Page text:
You went to China in 1995 and have since reported on the country for decades. How has the experience influenced you personally and intellectually?
Writing about China has been a constant reminder of how politics, economics, business and social life are all deeply entwined. While that is true everywhere, in China it is particularly striking: its leaders throughout modern history have regularly tried to put “politics in command” injecting ideology into economics and social life, and that has only intensified in the years since Xi Jinping took power. Working for a business magazine encourages one to “follow the money” or when looking at policies, to try to understand who might be profiting and who might be ill affected, a useful exercise for reporting in China too. Reporting on China and in general being a decent journalist also requires that you try to understand what matters to and motivates other people, which carries over as a valuable skill in life too.
What are some of the most memorable stories you have covered throughout your career?
Two memorable stories that I did early on and still influence how I look at China today were cover pieces published in the year 2000, one on the country’s migrant workers, and the second on its efforts to develop its interior, to end the vast regional inequalities between the coast and its hinterlands. The fate of China’s migrants, now being encouraged to return to their villages, and the continuing unequal development that means that income, education and healthcare are still far lower for those in the interior compared to the coast, are still key issues that will determine China’s future.
Other remarkable stories included covering China’s entry to the World Trade Organization in 2001, a move that led to officials opening industries, a flood of foreign investment entering the country, and which set it on course to become exporter to the world, and a couple of years later the SARs crisis in 2003, in which we can see some parallels to the government response to COVID-19 today. Five years later, writing about the Beijing Olympics in 2008, it seemed to be like a vast coming out party held to signal China’s opening to the world, but which sadly was later reversed. And the vast transformation of its manufacturing sector and the changing balance of worker and management relations as wages went up and workers protested their rights, followed by the vicious official crackdown on labour activism in recent years, was without doubt one of the most important stories I will cover in my life.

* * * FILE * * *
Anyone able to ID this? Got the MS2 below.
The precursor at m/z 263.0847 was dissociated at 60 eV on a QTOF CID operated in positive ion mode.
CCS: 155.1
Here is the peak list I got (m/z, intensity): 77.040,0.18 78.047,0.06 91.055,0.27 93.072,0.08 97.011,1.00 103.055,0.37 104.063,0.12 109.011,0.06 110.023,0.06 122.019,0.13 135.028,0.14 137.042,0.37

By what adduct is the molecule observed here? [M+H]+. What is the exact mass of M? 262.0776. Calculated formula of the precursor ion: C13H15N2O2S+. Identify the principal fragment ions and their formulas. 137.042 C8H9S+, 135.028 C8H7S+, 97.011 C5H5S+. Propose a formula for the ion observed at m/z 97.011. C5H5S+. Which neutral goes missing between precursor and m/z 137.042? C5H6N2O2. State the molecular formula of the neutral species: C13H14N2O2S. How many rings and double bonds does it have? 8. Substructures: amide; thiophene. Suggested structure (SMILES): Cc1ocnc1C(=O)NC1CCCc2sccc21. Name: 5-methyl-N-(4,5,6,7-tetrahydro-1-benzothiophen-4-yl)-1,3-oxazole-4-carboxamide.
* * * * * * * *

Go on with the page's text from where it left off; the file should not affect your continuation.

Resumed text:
Can you tell us more about your new book 'The Myth of Chinese Capitalism: The Worker, the Factory, and the Future of the World'?
My book looks at several myths about China including that it is becoming more capitalistic, by which I mean it is continuing to reform its economy, and that it will continue to grow its middle class even as it treats some one-half of its population made up of migrant workers and their relatives in the countryside as second-class citizens. Neither of those “myths” appears true — reform seems to have stalled and the middle class cannot grow as fast as before — and that has huge implications for a global economy that has relied on China for growth, making my book relevant for people around the world.
I decided to write about this huge group of people who hail from outside the cities first as a reporter and later in this book, as I realised that their experiences as workers in factories, on construction sites, and in service jobs, have been critical to China’s economic growth to date, and the uncertainty they now face will affect the country’s future. The discrimination they face is built into the household registration or “hukou” system, which ensures that their incomes remain lower, and that they do not receive the same quality of medical care or education for their children, as does the urban middle class. With so many of China’s people treated this way, the leadership’s plan to move beyond the Factory of the World model to one much more reliant on the spending power of its own people, could well fail.